Research ships bound for the Antarctic leave from here. The Australian Antarctic Division has had its headquarters in Hobart for more than 40 years.
Close to the Harbour is a replica of MAWSON’S HUT, used in the Antarctic by Australia’s greatest Polar explorer Douglas Mawson. He led two major expeditions to the Antarctic early last century, and his legacy includes Australia’s territorial claim to 42 per cent of Antarctica. The Australian Antarctic Division which operates three scientific and research bases on the continent and one on Macquarie Island. Field training for today’s expeditioners is held in Tasmania’s rugged terrains, with an emphasis on survival skills.
There is an entry fee to go into Mawson’s hut, but it’s well worth it.
The Australian icebreaker Aurora Australis was a regular visitor to central Hobart before competing its last voyage for the Australian Antarctic Division in 2020. Fondly known as the Orange Roughy, she served for 30 years in the Antarctic.
Massive cruise ships also regularly call into Hobart. I remember in the 1970’s, it was also a base for visiting Japanese Southern ocean tuna fishing boats. There is lots to see for visitors from world class cutting edge museums, to galleries, to markets, endless restaurants, wineries, river cruises – just about anything you could wish for. Not forgetting for the beer lovers, tours and tastings at Cascades – the oldest operating brewery in Australia opened back in 1824.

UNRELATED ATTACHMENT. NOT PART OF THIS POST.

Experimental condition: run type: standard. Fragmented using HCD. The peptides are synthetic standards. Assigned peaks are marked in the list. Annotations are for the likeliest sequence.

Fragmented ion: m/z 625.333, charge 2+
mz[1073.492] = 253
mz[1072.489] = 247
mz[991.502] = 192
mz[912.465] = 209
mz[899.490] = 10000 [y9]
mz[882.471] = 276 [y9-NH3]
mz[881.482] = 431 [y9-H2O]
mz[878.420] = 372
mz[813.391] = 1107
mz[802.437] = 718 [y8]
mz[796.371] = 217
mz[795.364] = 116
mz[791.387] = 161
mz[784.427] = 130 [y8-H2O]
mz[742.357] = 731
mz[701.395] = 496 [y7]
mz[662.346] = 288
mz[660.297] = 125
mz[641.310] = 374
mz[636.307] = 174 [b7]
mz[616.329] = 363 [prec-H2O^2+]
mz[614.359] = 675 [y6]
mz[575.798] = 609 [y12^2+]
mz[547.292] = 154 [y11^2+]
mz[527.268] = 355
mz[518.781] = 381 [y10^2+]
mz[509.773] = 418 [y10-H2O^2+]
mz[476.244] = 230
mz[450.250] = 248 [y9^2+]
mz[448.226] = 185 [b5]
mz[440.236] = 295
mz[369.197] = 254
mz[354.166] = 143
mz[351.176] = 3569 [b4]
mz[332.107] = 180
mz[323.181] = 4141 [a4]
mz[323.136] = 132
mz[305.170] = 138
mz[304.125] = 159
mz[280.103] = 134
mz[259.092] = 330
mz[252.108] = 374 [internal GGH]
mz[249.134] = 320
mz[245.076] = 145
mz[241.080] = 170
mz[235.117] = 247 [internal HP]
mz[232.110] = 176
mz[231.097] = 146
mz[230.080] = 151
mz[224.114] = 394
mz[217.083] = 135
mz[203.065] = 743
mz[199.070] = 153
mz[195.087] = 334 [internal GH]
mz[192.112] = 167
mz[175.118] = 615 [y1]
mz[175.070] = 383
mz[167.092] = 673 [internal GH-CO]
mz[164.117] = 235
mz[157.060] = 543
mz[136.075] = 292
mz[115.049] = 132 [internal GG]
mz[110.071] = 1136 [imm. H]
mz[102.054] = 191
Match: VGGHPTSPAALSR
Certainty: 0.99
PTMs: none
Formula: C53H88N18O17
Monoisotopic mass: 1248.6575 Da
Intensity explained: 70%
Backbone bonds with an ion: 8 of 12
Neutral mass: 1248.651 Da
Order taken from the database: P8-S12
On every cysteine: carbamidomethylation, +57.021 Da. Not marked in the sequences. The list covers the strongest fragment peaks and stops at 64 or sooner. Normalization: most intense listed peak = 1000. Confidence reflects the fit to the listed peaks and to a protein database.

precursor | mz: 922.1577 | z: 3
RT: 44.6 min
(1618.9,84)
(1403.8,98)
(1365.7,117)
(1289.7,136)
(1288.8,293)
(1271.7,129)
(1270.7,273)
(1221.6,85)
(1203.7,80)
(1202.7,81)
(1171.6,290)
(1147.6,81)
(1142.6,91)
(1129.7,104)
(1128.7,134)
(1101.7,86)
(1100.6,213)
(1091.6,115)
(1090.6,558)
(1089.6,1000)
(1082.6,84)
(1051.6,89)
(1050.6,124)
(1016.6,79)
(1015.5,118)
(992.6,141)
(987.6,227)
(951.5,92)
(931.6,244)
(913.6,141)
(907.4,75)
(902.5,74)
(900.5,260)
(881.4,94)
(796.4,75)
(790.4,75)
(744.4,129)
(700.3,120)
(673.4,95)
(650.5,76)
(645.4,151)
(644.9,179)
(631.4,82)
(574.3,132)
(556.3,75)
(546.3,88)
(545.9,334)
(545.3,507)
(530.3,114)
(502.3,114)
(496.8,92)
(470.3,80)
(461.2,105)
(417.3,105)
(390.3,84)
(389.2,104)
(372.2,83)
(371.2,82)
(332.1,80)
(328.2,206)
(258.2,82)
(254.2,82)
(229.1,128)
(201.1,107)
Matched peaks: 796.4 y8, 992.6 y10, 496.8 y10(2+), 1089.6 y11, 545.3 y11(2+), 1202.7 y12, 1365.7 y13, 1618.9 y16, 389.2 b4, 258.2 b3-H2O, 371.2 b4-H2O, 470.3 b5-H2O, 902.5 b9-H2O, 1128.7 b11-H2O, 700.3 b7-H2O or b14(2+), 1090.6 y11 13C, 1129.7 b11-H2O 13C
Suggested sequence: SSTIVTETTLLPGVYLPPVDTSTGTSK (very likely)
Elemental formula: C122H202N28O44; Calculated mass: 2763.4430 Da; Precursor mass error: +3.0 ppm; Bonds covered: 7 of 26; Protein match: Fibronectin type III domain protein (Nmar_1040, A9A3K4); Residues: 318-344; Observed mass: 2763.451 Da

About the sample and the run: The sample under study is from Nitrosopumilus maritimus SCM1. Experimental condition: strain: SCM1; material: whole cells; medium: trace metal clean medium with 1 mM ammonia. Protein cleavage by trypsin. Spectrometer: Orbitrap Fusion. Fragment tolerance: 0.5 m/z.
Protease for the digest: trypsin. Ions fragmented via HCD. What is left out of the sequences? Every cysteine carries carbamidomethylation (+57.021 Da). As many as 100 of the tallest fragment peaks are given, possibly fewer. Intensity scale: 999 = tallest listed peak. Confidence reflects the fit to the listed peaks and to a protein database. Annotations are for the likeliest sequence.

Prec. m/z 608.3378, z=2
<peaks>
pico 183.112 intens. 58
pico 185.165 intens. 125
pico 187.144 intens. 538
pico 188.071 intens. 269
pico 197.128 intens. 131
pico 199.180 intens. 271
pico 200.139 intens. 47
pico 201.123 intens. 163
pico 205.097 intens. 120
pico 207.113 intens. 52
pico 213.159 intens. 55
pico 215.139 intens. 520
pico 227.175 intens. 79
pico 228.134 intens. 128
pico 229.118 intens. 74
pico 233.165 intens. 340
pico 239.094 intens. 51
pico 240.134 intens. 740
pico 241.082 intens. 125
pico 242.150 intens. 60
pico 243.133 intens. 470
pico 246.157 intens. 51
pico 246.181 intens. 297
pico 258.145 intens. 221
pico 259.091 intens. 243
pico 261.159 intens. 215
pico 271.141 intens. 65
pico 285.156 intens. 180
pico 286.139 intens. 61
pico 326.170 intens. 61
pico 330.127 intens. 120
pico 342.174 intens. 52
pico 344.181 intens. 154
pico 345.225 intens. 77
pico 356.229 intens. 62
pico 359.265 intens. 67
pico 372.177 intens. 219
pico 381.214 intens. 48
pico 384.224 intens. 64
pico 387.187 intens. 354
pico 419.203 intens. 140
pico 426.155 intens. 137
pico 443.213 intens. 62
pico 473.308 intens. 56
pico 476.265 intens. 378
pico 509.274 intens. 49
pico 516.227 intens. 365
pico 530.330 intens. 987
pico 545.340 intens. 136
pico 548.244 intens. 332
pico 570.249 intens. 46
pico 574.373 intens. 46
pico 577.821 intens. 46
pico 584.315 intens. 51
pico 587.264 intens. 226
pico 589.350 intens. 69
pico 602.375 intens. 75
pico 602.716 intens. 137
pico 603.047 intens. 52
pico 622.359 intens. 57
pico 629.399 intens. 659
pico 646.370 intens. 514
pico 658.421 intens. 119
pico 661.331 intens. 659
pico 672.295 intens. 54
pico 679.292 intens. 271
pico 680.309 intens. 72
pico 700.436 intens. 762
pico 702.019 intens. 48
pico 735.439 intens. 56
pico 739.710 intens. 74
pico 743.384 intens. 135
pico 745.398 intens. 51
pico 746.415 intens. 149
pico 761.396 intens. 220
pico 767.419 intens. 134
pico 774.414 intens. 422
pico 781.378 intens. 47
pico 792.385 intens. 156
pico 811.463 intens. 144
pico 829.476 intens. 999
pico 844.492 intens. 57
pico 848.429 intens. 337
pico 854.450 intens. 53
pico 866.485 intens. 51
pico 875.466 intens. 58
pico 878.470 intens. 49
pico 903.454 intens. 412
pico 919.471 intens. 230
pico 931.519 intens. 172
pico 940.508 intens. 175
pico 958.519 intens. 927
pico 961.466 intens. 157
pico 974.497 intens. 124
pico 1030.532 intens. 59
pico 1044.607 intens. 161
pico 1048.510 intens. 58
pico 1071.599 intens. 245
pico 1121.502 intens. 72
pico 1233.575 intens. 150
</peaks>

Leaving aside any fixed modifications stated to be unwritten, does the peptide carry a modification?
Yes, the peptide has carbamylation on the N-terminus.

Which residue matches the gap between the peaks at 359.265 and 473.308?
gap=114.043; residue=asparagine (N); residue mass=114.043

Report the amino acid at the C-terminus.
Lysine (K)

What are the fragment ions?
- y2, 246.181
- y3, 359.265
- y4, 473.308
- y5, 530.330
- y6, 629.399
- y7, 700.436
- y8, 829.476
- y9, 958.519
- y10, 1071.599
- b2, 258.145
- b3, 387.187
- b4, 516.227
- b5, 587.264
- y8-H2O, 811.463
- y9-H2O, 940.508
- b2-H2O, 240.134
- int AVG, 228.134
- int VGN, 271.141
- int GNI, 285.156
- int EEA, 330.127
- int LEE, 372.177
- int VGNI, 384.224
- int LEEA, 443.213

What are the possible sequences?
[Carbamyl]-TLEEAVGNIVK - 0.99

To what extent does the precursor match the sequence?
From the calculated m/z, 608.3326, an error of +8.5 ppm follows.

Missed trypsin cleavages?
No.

Hobart is also a great base to explore other areas in the south of Tasmania such as the english style village of Richmond. It is authentic, built in the convict era, very quaint, and only a short drive from Hobart.
Since that first journey to Hobart, the main highway has been realigned and my first view of the city no longer remains. But Hobart still leaves me breathless with its beauty. Hobart then was a quiet little place. Today, visitors arrive from around the world to embrace its sights and experiences, including a smorgasbord of fresh local produce from crayfish, abalone and fresh water trout to wasabi, berries, apples, mushrooms and truffles.
And, of course, there is wine – Tasmania is famous for it, along with its whiskey! Tasmania has been making whiskey since the early 1800’s, and its product is now is seriously good, with over 30 distilleries. Hobart’s LARK distillery was one of four distillers nominated for Worldwide Whisky Producer of the Year at the 2020 International Wine & Spirit Competition.